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Will Banana Wine Processing Plant Reduce Woes For Farmers? | New times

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The woes of banana producers could soon end after the adjustment and commissioning of the Rwamagana Community Banana Processing Center, 1.2 billion Rwandan francs.

Construction of the plant began in 2016 in the Mwulire sector of Rwamagana district but has been at a standstill for years.

According to the Auditor General’s 2018/2019 report, the Center was fully built and equipped in January 2019, but at the time of the audit in January 2020, after one year of preparatory activities for operation, it was not not yet assigned to its intended use.

By the time it started producing in 2020, the equipment failed to produce quality drinks due to the limited skills of the workers.

“We didn’t buy any other machines. We only adjusted the existing machines and equipped the workers with the advanced technical skills needed in the production line. At the beginning of April this year, we started production of two S-Mark certified drinks and are in the market, ”said Valens Bazirihe, general manager of the plant at Doing Business.

The two products include “Inkangaza”, a banana beer produced from banana, sorghum and honey and the other is “Ryongo banana beer” produced from banana, sorghum, water and sugar. , he explained.

The woes of banana producers could soon end after the adjustment and operationalization of the Rwamagana Community Banana Processing Center, 1.2 billion Rwandan francs. Photos: courtesy.

The plant which currently employs 17 permanent workers and between 20 and 30 casual workers has the capacity to produce 28,000 liters per day, he said.

“That means 3,500 cases per day. But currently we produce 800 cases a day and not even every day. We are always operating below our production capacity because we are only at the beginning. As we expand the market, increase facilities and meet demand, production capacity will be maximized, ”he said.

Bazirihe said that once production capacity is maximized, the factory will be able to purchase at least 65 tonnes of bananas per day.

Rwamagana Banana Wine Company Ltd has two S-Mark certified products namely Ryongo Banana wine and Inkangaza y’i Buganza already in the market for consumers.

“We want to work with different farmers from all over the eastern province to obtain raw materials and we will sign supply contracts with them,” he said.

He added that they are also designing strategies that will help to meet with agricultural officers and agronomists as well as farmers in the districts to inform them about the size of the demand for raw materials from factories and how farmers can ensure the production. ‘supply.

The general manager added that the factory plans to produce more products, including pure banana juice, banana energy drink, banana liqueur, banana wine and champagne.

Optimistic farmers

Bonaventure Linganwa, a model farmer in the Mwulire area who grows bananas on 2.5 hectares, said the plant would add value to their products.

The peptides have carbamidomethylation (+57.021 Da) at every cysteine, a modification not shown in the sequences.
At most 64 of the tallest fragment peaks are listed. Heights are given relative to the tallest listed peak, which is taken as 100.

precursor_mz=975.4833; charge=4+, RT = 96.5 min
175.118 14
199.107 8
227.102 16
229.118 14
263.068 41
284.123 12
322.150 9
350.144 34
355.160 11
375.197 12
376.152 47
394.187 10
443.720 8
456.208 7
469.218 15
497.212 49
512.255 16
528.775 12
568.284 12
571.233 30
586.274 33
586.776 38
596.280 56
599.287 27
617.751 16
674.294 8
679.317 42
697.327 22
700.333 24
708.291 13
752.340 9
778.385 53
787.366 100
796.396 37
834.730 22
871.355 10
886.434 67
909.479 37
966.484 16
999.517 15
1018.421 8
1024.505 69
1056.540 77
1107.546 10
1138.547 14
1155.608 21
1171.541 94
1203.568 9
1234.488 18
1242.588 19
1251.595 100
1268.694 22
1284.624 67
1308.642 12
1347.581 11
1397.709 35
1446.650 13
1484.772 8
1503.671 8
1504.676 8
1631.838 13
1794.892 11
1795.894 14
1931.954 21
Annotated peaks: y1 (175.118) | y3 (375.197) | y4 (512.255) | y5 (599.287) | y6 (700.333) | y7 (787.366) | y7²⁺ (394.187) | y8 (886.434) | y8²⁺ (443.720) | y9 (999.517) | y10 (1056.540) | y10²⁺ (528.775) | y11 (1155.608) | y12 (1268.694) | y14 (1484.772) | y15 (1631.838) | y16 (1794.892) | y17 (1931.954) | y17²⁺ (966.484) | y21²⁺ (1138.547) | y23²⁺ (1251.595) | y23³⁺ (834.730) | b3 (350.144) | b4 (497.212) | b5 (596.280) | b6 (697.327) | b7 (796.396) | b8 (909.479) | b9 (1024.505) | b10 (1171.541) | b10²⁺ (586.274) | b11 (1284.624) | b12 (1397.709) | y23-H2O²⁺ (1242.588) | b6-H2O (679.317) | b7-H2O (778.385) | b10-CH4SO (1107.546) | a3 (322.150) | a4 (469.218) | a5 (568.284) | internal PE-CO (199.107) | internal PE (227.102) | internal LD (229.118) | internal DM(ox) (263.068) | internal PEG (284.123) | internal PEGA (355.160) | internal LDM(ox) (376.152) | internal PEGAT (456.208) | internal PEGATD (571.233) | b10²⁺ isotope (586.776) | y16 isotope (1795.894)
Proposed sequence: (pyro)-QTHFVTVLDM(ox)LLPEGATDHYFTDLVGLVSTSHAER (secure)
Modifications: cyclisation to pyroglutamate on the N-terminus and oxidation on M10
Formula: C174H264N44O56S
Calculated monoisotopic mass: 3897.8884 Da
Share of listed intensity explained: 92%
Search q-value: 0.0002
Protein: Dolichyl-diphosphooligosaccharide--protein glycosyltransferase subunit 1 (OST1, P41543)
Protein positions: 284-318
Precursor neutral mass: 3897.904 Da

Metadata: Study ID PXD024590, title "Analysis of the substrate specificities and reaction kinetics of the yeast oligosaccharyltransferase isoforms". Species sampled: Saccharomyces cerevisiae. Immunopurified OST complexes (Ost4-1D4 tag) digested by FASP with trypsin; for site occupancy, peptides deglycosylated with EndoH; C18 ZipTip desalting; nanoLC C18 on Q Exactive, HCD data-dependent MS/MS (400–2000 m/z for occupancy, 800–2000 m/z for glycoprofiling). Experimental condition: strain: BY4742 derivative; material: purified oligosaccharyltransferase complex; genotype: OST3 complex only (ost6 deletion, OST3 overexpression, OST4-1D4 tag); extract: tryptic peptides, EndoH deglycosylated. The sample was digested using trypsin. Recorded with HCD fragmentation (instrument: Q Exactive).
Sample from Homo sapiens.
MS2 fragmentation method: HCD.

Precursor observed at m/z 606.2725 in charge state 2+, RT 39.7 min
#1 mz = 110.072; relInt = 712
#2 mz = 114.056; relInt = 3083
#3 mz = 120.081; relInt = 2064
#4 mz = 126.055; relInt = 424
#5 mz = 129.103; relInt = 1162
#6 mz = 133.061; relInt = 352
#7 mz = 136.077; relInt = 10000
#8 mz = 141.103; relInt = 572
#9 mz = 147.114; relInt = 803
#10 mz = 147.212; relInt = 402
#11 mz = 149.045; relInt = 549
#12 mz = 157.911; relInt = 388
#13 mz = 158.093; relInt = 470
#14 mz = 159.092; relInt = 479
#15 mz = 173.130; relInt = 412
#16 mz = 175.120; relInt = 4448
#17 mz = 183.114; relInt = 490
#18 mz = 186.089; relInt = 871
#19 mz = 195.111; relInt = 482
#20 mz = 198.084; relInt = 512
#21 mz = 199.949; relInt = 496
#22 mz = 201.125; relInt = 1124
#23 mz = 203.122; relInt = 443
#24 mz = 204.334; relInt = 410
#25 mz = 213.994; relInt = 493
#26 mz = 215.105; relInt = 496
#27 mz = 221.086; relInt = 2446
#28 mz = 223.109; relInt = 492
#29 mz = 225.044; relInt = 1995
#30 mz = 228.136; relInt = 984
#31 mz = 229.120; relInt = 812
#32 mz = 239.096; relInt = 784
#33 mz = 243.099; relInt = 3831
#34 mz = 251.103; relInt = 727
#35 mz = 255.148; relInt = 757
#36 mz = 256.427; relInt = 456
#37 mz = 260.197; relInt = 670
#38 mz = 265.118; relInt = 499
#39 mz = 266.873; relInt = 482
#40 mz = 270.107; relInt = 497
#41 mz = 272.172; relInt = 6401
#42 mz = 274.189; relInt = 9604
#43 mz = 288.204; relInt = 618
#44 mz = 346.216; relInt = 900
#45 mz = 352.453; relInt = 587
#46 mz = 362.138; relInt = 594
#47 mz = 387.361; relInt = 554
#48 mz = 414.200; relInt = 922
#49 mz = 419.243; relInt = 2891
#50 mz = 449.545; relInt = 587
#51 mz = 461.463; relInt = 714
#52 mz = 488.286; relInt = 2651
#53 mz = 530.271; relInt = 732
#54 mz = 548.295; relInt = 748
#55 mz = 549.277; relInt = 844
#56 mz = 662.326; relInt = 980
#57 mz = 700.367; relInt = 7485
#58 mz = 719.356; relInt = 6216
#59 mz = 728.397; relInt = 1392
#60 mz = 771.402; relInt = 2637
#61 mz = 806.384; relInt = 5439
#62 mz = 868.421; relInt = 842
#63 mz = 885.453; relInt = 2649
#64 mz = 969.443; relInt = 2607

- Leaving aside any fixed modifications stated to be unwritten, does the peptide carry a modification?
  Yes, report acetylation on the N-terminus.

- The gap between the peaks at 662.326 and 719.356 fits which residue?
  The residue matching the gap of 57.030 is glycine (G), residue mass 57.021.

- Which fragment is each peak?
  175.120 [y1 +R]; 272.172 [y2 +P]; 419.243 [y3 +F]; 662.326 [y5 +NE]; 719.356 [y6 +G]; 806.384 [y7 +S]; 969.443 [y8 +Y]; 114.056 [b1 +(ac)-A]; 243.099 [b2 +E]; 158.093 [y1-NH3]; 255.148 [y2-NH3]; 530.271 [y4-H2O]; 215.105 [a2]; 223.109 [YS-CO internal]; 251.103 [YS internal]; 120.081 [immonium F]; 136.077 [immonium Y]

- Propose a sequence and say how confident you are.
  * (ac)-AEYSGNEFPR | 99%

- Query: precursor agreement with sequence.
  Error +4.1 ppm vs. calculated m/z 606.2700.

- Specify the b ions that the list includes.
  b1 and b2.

“Factory workers recently visited a banana growing project. The operationalization of the plant is good news for banana producers. We will be able to access nearby markets. I really need a stable market because I have over 3,000 bananas, ”he said.

Bazirihe said that once production capacity is maximized, the factory will be able to purchase at least 65 tonnes of bananas per day.

He said that before Covid-19, he was supplying the Kayonza district with bananas, but the supply has been disrupted by the pandemic.

“Because the Kayonza factory is not operating as a result due to the Covid-19 pandemic, I sometimes supply them. I hope that the Rwamagana factory will be a market close to my agricultural project. This reduces the transport costs I incurred when sourcing my harvest in Kayonza and elsewhere, ”he added.

David Nsengiyumva, president of the Rwamagana agro-food cooperative, said the factory will help farmers achieve a “stable market”.

“I grow bananas on two hectares. But the bananas used to produce beer are bought at lower prices due to the lack of a stable market. For example, a packet of bananas containing between 30 and 50 kilograms is sold between 1,500 and 3,000 Rwf, while a pack of cooking bananas costs more than 7,000 Rwf. It is a loss for farmers. We hope the factory will add value to our products and avoid promotional prices, ”he said.

Bananas are a traditional and priority crop for food security in Rwanda, cultivated by many, but there is not enough added value to mitigate post-harvest losses.

Globally, the banana sub-sector covers about 23 percent of the total cultivated land in Rwanda, estimated at 900,000 hectares.

Rwanda produced over 759,690 tonnes of cooking bananas in 2018, compared to over 724,540 tonnes in 2017.

Cooking bananas represent more than 40 percent of banana plantations in Rwanda while the rest is used for drinks.

However, farmers suffered post-harvest food losses due to the lack of post-harvest handling technologies.

According to the Fourth Strategic Plan for the Transformation of Agriculture (PSTA 4), Rwanda seeks to reduce post-harvest losses for bananas from 15 percent in 2016 to 9 percent in 2024.

Thanks to the government’s “Uruganda Iwacu” initiative to establish community processing centers, post-harvest losses are expected to be reduced.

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